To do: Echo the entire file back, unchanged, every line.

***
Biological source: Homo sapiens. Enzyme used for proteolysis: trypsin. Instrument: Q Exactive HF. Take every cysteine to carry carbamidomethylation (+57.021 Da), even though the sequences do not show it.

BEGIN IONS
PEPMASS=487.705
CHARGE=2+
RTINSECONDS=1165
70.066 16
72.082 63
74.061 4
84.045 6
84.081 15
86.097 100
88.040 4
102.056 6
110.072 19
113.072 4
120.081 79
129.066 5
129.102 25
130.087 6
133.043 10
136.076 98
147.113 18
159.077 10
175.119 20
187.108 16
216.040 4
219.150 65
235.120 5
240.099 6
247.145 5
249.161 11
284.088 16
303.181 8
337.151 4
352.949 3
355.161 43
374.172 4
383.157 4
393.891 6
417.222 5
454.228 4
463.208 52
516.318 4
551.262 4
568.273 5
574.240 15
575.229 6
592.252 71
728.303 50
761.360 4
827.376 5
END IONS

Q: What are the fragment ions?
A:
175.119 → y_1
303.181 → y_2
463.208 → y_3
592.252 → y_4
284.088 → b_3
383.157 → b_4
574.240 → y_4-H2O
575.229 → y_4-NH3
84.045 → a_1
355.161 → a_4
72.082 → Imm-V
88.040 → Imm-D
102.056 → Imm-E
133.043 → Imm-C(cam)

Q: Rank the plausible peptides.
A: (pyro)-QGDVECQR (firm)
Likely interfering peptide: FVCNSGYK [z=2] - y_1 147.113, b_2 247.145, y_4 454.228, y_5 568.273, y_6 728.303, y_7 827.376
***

Biological source: Homo sapiens. Enzyme used for proteolysis: trypsin. Instrument: Q Exactive HF. Take every cysteine to carry carbamidomethylation (+57.021 Da), even though the sequences do not show it.

BEGIN IONS
PEPMASS=487.705
CHARGE=2+
RTINSECONDS=1165
70.066 16
72.082 63
74.061 4
84.045 6
84.081 15
86.097 100
88.040 4
102.056 6
110.072 19
113.072 4
120.081 79
129.066 5
129.102 25
130.087 6
133.043 10
136.076 98
147.113 18
159.077 10
175.119 20
187.108 16
216.040 4
219.150 65
235.120 5
240.099 6
247.145 5
249.161 11
284.088 16
303.181 8
337.151 4
352.949 3
355.161 43
374.172 4
383.157 4
393.891 6
417.222 5
454.228 4
463.208 52
516.318 4
551.262 4
568.273 5
574.240 15
575.229 6
592.252 71
728.303 50
761.360 4
827.376 5
END IONS

Q: What are the fragment ions?
A:
175.119 → y_1
303.181 → y_2
463.208 → y_3
592.252 → y_4
284.088 → b_3
383.157 → b_4
574.240 → y_4-H2O
575.229 → y_4-NH3
84.045 → a_1
355.161 → a_4
72.082 → Imm-V
88.040 → Imm-D
102.056 → Imm-E
133.043 → Imm-C(cam)

Q: Rank the plausible peptides.
A: (pyro)-QGDVECQR (firm)
Likely interfering peptide: FVCNSGYK [z=2] - y_1 147.113, b_2 247.145, y_4 454.228, y_5 568.273, y_6 728.303, y_7 827.376